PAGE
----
20 October 2013

Embrace the Pain... State of the Industry 2013


Art Model, Leslie ©2013 Terrell Neasley
"It is not necessary to change. Survival is not mandatory."
~ W. Edwards Deming

One of the benefits of subscribing to Rangefinder Magazine is the end of year report they do on the State of the Industry, (sourced by  IBISWorld), usually in the October or November issues. One thing that remains consistent with trends from last year is the steady decline of customer's need for pro photogs for various reasons. One is the re-prioritizing of disposable income where photo services may not be as important as other things on people's financial agendas. Wedding, Portrait, and Commercial genres still hold the vast majority of need for new clients and are the largest sectors of the photo industry as a whole. However, even in those sectors of the industry, customers are still scaling back. And commercial budgets have been cut as managers are seeking more ways to slash expenses. People will still need memories and documentation of their events. Companies will still need images to entice us with their new product lines; just less of it. The digital prints that stay on e-magazines, websites, Facebook, Flickr, or the hard drive has become more important than physical prints that go in paper magazines, hang on the walls or sit on the mantle.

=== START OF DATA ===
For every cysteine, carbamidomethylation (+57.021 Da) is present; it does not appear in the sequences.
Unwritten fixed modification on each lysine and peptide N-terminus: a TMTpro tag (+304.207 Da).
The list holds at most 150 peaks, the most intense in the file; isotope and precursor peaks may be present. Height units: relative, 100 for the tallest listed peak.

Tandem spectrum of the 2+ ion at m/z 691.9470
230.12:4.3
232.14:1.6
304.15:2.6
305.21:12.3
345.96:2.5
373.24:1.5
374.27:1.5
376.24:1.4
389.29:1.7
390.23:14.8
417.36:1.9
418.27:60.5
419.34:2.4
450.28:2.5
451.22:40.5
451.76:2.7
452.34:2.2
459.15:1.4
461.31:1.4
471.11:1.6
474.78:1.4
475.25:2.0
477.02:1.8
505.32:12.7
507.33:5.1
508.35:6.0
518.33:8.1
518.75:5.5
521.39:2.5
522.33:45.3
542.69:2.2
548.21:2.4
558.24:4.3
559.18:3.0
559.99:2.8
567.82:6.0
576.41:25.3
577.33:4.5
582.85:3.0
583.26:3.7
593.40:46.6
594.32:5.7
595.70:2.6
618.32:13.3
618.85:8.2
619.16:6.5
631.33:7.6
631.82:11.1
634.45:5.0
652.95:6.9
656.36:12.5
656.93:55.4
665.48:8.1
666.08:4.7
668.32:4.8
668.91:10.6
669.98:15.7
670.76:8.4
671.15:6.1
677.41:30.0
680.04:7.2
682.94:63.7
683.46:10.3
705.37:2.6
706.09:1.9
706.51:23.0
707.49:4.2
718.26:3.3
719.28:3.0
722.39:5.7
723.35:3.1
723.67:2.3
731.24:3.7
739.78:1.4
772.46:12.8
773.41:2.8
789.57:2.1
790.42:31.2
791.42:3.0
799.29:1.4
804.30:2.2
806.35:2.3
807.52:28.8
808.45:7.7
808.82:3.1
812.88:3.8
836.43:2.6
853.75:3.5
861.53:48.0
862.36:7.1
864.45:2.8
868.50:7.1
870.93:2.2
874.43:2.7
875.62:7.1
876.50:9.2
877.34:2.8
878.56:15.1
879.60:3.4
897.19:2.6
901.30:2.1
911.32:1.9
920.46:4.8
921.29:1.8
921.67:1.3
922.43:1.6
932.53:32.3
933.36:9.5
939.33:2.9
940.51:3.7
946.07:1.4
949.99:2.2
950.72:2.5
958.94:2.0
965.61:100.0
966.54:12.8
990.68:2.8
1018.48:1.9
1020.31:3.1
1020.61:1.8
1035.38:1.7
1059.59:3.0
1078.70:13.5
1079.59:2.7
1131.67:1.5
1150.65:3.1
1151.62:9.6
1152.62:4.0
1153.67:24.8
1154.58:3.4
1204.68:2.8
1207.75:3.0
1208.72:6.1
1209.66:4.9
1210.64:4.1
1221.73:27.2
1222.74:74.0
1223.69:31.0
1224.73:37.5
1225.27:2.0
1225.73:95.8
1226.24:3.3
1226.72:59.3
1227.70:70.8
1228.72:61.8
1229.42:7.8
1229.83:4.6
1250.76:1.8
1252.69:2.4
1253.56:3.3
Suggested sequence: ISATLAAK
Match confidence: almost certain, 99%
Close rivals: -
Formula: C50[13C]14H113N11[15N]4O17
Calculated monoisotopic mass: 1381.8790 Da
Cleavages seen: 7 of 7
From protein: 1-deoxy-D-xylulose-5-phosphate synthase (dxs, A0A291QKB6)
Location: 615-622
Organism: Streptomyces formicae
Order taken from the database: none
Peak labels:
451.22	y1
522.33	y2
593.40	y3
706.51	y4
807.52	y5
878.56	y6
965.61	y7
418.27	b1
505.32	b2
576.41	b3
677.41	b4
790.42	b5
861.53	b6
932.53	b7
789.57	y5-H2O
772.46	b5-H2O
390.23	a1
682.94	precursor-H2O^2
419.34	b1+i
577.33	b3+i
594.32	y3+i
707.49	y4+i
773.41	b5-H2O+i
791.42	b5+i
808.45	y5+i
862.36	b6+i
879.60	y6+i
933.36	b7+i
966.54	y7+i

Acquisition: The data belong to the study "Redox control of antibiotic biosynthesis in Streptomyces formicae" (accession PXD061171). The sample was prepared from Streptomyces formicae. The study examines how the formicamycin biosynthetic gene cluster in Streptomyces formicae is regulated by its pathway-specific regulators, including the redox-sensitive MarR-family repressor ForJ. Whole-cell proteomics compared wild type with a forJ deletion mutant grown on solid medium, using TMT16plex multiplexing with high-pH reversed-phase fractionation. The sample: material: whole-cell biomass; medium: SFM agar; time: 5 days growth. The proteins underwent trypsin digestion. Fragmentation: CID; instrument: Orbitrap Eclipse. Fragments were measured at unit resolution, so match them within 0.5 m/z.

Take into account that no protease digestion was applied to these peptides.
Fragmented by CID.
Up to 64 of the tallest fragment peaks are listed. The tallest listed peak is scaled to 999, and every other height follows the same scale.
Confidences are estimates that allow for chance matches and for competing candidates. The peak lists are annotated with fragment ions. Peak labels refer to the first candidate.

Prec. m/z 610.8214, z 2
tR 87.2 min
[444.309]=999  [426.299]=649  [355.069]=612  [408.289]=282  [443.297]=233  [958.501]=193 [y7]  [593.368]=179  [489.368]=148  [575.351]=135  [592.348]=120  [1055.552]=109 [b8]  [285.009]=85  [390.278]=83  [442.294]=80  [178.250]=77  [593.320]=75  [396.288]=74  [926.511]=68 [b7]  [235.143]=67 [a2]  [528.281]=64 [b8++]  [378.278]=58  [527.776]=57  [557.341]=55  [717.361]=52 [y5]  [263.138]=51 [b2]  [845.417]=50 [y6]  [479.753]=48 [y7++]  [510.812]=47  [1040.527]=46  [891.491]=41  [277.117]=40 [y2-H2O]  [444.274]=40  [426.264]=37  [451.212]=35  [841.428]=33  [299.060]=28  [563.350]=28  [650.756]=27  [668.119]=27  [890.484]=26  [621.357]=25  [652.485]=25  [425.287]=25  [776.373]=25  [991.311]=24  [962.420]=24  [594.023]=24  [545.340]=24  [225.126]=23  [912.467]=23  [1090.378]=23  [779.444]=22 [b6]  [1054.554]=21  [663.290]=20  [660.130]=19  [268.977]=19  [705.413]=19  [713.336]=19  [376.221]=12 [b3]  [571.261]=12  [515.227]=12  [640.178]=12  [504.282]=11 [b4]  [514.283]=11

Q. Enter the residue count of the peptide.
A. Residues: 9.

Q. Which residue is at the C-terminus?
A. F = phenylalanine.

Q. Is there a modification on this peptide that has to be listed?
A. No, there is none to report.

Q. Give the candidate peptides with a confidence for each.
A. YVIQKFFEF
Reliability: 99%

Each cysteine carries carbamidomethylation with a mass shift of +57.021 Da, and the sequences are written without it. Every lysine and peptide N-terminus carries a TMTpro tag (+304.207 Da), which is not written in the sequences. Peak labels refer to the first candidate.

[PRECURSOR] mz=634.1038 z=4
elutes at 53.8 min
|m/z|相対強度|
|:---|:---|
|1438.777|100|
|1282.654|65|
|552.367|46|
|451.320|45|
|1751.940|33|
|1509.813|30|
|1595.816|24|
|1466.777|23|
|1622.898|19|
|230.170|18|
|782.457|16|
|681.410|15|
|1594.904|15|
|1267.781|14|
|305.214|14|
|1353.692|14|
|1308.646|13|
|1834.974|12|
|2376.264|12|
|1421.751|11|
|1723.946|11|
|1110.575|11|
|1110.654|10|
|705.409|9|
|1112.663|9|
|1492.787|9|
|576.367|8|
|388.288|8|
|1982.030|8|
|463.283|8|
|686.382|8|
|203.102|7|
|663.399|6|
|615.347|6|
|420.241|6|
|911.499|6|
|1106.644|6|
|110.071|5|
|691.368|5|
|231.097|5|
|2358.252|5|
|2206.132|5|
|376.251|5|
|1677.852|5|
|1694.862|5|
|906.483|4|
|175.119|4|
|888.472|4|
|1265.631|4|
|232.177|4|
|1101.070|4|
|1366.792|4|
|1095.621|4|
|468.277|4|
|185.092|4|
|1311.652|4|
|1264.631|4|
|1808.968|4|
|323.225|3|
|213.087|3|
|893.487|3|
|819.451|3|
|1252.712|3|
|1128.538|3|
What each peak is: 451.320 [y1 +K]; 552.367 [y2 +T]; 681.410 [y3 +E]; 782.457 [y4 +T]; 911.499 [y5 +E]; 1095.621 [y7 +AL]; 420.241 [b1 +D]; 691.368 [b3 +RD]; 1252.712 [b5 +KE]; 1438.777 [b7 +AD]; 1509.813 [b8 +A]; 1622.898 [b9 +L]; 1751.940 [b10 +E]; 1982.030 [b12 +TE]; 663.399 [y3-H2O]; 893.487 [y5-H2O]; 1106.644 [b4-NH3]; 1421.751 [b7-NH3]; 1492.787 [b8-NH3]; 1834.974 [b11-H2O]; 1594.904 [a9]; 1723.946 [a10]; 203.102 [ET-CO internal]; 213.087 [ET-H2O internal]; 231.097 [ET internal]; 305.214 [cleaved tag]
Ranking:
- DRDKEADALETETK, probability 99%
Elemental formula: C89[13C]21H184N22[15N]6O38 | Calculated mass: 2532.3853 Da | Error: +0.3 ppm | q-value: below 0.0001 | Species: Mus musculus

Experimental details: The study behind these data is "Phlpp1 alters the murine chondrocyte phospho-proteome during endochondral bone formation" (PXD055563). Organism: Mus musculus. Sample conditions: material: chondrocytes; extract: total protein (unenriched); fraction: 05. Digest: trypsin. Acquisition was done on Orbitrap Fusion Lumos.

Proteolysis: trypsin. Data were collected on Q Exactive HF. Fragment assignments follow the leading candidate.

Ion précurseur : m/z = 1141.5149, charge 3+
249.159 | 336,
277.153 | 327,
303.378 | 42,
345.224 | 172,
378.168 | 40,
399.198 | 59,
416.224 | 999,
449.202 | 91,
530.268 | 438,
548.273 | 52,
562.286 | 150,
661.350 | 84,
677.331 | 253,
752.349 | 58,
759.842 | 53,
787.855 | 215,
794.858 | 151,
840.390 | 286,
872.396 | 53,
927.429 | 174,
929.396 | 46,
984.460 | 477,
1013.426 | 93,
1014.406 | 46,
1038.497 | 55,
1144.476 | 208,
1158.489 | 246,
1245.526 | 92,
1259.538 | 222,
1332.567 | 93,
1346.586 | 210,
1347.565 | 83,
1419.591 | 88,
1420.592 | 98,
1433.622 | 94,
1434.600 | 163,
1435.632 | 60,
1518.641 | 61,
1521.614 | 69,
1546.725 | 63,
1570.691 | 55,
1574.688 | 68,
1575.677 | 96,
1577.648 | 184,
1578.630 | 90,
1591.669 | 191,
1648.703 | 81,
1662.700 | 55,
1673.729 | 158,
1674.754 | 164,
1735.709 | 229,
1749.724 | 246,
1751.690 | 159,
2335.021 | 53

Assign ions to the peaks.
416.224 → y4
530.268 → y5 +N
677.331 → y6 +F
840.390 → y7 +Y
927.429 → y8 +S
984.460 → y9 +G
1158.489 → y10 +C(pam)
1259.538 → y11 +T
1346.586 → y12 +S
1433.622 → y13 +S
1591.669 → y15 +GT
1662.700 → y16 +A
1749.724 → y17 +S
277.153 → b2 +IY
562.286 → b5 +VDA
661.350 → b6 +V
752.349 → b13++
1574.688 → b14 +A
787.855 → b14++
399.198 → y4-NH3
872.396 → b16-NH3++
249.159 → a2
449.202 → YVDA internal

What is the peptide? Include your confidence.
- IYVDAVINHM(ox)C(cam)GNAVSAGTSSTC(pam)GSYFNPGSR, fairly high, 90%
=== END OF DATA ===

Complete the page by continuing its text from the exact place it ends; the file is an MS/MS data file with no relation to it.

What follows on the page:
Art Model, Leslie ©2013 Terrell Neasley
So what's this mean for the pro photog? Demand is declining much like the water levels in Lake Mead. If you drive out to Hoover Dam in Boulder City, you'll notice a broad ring around the canyon walls where the water level has significantly dropped. Those rings are about 100 feet high.Touring the northern end and you can now drive out on larges sections of land that used to be underwater. The nature of photography is definitely evolving, changing, and morphing into something slightly different. Picture production at its core has remained fundamentally the same. We need it. We actually need more of it! But how its done and what we do with the results are entirely different than even when I was a kid. I'm living in a good time. My generation gets to see and recognize the transition. The generation after ours was born into this and don't know anything different. To me, it's actually exciting to witness history!